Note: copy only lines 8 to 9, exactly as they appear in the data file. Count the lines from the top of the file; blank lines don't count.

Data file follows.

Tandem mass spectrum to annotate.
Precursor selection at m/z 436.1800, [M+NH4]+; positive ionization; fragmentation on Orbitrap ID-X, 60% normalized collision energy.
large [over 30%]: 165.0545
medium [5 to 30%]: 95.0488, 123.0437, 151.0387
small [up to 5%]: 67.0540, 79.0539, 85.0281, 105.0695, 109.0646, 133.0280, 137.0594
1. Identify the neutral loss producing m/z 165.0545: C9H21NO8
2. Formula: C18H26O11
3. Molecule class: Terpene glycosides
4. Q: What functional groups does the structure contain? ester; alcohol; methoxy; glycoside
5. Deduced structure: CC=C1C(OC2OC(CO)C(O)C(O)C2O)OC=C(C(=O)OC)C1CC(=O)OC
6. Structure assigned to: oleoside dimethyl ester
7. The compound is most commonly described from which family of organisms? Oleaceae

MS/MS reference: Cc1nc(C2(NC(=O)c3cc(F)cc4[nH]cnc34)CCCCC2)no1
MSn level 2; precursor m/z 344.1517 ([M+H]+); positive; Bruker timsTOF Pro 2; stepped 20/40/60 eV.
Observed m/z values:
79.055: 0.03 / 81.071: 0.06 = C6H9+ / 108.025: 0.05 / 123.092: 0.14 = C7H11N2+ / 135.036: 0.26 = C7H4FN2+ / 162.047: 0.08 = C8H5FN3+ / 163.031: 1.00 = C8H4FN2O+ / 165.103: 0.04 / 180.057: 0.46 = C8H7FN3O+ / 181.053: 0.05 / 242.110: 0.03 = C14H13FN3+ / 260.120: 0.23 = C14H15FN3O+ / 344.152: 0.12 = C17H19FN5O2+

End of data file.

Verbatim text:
3. Molecule class: Terpene glycosides
4. Q: What functional groups does the structure contain? ester; alcohol; methoxy; glycoside